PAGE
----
I was fairly young when I first learned C++. It quickly became my favorite language by such a wide margin, that for many years, I shunned all other programming languages. For me, C++ was easy, high performance, portable, and powerful. Fast forward about 15 years, and here we are today. I was tasked with writing a fairly sophisticated web automation tool for a startup company. The tool needed to be ready as soon as possible, and that is how my journey to C#.

Why I chose to switch to C#

While I was very experienced with using C++ and MFC to create complicated GUI programs for Windows, I was not at all familiar with web automation. After searching endlessly on the internet for an easy solution that would suit my needs, it became overwhelmingly obvious that C# and .NET would be an easier, better supported solution for me because of the web browser control.

Why I fell in love with C#

After programming almost exclusively in C++ for so many years, I was nervous and skeptical at first. But C# won me over in a matter of only a few hours. Here are the biggest, coolest features that grabbed my attention.

Containers are built into C#

Sure, C++ has a wonderful standard library which includes things like the vector class, which are an invaluable tool. But in C#, everything is built in. List, Dictionary, Array, you name it. They also come complete with any sort of feature you can imagine. If you want to sort, reverse, or search, those functions are all available to you natively. Best of all, no more dealing with iterators, BOOST, and all the whacky syntax that comes with those features and tools. In C#, the functions work exactly like you would expect. And did I mention no more iterators? There’s also a great String class which is built in natively, and makes string manipulation very easy. Anything from searching for a substring, to using regular expressions, it’s all right there for you.

Foreach loops are oh so nice

I can’t tell you how many times I’ve written something like: for (int i=0; i < vMyList.size(); i++) { CMyClass *pCur = vMyList[i]; …}. What a handful to type every time you need to go through a list of objects stored in a vector. It’s no better with iterators. Bus in C#, you can type something like: foreach (CMyClass cur in vMyList) {…}. Wow! Not only is that so much shorter to type, it’s also easier to understand. Nothing in C++ even comes close to that convenience. The simple foreach keyword in C# is one of my favorite features that lets me develop applications faster, and with less error.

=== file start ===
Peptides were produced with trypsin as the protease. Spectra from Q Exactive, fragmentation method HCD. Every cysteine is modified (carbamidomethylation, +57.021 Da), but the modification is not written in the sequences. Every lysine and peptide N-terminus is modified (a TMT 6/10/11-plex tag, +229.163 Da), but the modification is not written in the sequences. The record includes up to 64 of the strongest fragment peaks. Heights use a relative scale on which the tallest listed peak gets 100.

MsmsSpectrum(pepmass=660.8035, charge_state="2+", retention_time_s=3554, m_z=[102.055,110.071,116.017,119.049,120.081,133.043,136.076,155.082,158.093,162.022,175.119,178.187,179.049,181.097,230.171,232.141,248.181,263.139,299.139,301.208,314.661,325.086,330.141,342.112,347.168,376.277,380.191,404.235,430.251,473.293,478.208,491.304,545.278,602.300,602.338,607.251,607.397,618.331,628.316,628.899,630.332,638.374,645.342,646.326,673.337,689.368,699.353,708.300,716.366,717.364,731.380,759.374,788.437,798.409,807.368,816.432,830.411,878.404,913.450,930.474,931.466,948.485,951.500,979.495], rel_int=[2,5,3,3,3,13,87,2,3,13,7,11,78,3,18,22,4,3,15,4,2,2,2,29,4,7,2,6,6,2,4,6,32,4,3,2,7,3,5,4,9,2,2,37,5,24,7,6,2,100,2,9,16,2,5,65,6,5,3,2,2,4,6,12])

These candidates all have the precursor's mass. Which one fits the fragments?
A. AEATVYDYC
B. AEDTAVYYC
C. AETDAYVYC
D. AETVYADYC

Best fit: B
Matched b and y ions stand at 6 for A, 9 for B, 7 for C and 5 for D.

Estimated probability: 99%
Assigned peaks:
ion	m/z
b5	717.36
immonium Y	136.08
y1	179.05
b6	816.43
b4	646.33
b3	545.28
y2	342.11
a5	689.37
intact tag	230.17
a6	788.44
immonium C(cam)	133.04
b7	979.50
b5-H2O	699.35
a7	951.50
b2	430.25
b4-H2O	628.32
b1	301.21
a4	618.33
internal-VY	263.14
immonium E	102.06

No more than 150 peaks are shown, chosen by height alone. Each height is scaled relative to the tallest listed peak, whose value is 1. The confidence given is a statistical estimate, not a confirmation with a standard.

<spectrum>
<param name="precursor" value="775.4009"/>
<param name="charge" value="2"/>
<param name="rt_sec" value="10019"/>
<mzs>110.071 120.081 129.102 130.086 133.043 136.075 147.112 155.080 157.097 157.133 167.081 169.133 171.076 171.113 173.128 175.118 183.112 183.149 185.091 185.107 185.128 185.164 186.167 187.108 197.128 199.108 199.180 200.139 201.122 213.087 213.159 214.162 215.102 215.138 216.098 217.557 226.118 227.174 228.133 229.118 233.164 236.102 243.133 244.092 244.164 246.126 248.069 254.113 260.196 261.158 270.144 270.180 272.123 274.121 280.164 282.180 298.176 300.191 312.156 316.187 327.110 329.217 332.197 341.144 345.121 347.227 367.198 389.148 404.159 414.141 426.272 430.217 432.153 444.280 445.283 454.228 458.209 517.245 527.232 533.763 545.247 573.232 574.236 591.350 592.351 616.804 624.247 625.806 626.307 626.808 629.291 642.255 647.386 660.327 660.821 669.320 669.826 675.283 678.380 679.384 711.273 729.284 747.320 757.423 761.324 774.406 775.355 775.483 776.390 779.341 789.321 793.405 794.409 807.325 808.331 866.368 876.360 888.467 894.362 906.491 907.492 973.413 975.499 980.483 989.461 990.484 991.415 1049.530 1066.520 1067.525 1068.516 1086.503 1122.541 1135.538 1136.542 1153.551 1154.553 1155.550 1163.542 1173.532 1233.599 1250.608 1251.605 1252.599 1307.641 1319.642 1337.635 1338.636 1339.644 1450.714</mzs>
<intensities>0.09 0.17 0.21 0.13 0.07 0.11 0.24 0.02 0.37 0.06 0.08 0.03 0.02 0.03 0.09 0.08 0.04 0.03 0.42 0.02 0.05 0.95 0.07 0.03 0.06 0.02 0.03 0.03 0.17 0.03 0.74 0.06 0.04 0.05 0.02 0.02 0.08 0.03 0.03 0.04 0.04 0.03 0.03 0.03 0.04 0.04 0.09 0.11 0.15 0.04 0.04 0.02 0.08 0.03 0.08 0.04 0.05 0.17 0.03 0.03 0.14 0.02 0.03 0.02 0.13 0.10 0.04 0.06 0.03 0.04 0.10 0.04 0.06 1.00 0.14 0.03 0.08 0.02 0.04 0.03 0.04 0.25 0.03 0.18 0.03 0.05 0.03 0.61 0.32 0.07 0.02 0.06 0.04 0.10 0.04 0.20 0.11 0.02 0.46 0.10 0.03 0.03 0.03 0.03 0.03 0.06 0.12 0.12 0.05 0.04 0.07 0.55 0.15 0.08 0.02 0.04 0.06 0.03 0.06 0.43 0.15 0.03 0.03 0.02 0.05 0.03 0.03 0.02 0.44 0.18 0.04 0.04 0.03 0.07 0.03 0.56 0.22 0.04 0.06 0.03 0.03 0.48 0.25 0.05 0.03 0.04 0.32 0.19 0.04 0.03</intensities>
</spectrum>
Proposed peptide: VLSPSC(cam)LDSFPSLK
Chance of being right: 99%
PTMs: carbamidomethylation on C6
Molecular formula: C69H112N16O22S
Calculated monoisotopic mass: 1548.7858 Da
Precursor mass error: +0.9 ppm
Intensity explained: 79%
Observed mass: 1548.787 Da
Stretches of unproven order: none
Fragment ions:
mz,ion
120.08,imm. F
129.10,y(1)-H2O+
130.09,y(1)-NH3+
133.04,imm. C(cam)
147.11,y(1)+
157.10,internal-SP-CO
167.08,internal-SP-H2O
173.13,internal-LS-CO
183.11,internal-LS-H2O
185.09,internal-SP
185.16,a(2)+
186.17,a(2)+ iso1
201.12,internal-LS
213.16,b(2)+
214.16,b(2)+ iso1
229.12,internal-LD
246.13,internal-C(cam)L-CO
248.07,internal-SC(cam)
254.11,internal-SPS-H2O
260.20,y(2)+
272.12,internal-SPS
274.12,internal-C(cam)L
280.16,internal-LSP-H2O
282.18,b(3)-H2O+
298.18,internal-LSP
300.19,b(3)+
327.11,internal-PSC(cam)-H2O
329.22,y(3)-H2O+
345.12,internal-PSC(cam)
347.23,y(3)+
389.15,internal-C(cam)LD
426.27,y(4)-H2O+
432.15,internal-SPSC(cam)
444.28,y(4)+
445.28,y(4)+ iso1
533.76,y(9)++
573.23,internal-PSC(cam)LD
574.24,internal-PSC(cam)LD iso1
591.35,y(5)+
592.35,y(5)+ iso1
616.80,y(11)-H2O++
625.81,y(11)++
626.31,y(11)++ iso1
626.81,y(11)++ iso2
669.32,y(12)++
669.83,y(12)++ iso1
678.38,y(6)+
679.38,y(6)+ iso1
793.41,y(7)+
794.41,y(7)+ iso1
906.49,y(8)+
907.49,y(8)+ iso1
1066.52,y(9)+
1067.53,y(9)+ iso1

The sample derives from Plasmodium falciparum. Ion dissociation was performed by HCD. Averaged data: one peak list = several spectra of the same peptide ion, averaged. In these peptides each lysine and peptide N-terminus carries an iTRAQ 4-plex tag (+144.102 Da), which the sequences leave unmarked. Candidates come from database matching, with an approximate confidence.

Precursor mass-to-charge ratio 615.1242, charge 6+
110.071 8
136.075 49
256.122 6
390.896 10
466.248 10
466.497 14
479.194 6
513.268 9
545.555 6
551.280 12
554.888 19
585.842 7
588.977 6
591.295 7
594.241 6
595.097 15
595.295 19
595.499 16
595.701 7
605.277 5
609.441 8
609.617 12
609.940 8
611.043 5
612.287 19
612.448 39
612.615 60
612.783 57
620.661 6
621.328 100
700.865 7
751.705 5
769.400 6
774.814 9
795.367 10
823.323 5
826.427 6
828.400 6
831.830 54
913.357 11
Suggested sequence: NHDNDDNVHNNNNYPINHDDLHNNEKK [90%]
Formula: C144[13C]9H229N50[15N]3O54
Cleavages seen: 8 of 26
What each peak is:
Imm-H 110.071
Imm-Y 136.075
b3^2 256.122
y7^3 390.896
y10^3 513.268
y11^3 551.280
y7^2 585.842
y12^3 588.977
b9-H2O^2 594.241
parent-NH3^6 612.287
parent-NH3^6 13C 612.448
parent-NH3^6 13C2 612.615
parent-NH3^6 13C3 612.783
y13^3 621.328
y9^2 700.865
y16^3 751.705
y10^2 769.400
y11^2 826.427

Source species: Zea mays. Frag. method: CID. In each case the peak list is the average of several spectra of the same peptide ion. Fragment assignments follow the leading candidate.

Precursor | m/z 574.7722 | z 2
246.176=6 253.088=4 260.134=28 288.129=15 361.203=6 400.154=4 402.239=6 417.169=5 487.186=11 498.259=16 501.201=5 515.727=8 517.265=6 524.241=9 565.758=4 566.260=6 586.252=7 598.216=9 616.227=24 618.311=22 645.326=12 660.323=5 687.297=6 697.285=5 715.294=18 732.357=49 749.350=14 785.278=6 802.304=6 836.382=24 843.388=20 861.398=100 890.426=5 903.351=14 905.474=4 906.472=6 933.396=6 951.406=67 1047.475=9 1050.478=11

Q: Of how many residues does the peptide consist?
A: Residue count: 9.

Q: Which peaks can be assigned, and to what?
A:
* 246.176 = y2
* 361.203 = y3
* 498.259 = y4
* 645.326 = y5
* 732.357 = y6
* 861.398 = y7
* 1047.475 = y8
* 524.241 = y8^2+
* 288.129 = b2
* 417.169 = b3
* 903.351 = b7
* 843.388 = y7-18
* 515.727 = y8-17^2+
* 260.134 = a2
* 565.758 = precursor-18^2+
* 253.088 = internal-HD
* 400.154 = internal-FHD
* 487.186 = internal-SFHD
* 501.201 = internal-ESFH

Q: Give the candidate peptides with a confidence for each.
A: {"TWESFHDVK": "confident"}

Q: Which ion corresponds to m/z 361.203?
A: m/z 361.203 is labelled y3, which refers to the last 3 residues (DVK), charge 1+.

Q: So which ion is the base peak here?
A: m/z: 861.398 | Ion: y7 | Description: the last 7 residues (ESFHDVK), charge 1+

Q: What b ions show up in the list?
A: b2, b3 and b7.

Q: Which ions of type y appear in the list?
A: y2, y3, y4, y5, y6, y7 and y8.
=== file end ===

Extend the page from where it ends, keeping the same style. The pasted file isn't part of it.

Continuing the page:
No more pointers…kind of

I’ve never had any problems with using pointers. They’ve always been a simple concept and easy to master, and my code is frequently littered with asterisks. In fact, it gets annoying typing asterisks all day. With C#, every object variable is basically an implicit pointer. That means that you know they’re pointers, the compiler knows they’re pointers, so the compiler doesn’t make you type asterisks at all. Everything is implicit and just works.

Garbage collection is awesome

In C++, whenever I declare a member variable that is a pointer, which is quite frequent, I also need to initialize it to NULL in the construction, then in the destructor function, I type something like “if (_pMyVar) delete _pMyVar;” What a hassle that is! One of the biggest features of C# is automatic garbage collection. It works well, and it’s incredibly convenient. You basically never need to worry about memory management, and you can focus on making your program do what you want it to do. No more chasing memory leaks, which can sometimes be a burden to track down and fix.


If I could some up C# in one word, it would be convenient. Everything is convenient. You don’t have to worry about pointers, garbage collection, iterators, or anything like that. Any sort of construct you can imagine is likely already a built-in type, with plain English member functions that do exactly what you think they’ll do. All of these features really help reduce the amount of typing you do, and can make your code more readable at the same time. This is an unusual combination, and I’ve got to say that Microsoft really did an outstanding job with C#. There are some other cools features of C# like properties, but coming from such a heavy C++ background, I didn’t find myself using those features. I’m sure in time, that’ll change. The only unfortunate thing with C# is that it isn’t a portable language. But if you’re just concerned with churning out a windows application quickly and with no hassle, C# should really be a consideration. As a side note, I’ve noticed that the auto complete feature in Visual Studio works much better for C# than it does in C++. I’m not sure if that was intentional or not on Microsoft’s part, but it often seems like auto complete knows what you are about to type, and that’s another huge productivity booster that I absolutely love.